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Directed by F. W. Murnau

Germany, 1922

RNCM Concert Hall, 31 May 2015

The classic horror film, now almost a century old, is all shadow and suggestion. This screening was accompanied by Darius Battiwalla on organ. Although absent from the stage, he was apparently able to follow the film on a small screen.

It is an unnerving experience still to watch Nosferatu, not least because of Max Schrek’s appearance and performance: he looks, as much as a human being can, like a bird of prey. Claw-like hands, a crouching appearance (as though always ready to pounce), hooded eyes, unspeakably feral on those rare occasions when you look at them close to.

What Murnau does with consummate artistry is to present Nosferatu in so far as possible as shadow, as though this were his essence, the substance of his being: a solid blackness. And few moments in cinema are as scarily effective as the one where we see Nosferatu’s shadowed claw rest (we have charted its invasive progress) over the heart of a fearful, just awakened young woman. When the claw becomes a fist, a sudden movement, she writhes in agony then lies still. Such is the choreography of terror – and it’s one reason why Nosferatu will always be a film of great interest.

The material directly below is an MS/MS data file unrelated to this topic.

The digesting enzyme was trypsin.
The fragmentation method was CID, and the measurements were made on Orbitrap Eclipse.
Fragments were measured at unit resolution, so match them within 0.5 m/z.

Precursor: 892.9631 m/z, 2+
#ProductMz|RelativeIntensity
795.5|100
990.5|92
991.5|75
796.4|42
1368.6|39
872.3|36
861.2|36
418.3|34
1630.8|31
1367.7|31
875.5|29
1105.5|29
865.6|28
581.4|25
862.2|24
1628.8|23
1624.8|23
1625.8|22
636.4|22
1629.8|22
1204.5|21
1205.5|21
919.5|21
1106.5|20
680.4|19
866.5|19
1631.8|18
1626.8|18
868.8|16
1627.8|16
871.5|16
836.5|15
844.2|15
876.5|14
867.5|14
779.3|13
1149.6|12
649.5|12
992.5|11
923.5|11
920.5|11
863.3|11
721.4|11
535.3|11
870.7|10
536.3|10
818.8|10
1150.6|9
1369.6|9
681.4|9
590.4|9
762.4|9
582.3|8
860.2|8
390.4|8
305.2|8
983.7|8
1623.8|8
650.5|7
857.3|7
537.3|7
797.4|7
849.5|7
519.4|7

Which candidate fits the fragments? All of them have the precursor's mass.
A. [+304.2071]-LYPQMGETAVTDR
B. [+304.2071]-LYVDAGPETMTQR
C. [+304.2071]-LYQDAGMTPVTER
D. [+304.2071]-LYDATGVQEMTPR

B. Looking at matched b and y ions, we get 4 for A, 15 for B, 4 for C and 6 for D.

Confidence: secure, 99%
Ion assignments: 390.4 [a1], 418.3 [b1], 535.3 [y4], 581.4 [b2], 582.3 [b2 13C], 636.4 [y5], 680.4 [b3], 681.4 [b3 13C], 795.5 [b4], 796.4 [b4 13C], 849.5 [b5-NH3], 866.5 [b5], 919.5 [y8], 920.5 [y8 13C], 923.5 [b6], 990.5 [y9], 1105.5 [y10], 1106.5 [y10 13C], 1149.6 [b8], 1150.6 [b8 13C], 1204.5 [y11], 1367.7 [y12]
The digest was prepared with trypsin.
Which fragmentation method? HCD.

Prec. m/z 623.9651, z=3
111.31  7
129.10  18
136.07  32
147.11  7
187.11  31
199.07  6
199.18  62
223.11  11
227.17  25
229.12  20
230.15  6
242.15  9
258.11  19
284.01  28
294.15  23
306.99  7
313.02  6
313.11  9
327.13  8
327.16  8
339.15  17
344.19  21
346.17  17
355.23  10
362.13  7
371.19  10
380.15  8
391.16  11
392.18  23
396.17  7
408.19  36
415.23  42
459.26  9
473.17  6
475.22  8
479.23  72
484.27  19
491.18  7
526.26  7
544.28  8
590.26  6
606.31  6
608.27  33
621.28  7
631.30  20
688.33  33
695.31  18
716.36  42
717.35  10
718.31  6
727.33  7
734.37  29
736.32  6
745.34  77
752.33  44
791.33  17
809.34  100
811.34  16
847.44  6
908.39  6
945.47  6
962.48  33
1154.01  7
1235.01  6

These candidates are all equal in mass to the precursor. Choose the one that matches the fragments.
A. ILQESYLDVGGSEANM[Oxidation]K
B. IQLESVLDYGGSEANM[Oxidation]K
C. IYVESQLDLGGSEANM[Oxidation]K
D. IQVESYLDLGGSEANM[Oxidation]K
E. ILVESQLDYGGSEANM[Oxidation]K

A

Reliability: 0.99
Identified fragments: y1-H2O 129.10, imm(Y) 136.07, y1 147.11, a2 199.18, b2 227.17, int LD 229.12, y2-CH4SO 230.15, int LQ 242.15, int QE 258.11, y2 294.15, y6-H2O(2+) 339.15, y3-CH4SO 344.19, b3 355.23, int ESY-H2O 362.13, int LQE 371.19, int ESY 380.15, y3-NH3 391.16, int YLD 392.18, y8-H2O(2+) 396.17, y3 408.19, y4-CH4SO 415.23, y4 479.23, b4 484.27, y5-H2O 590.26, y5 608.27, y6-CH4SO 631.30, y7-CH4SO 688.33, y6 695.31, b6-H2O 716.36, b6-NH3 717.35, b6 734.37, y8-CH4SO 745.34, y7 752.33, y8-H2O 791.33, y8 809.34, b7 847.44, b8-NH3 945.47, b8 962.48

A memory: seeing Nosferatu in a packed Cinema 1 in the now recently departed Cornerhouse with the Brodsky Quartet, I’m pretty certain, providing a live accompaniment. (This must have been in 1988 or 1989.) Darius Battiwalla’s organ did as good a job of keeping you on edge.

For certain, I will be seeing Nosferatu again one day.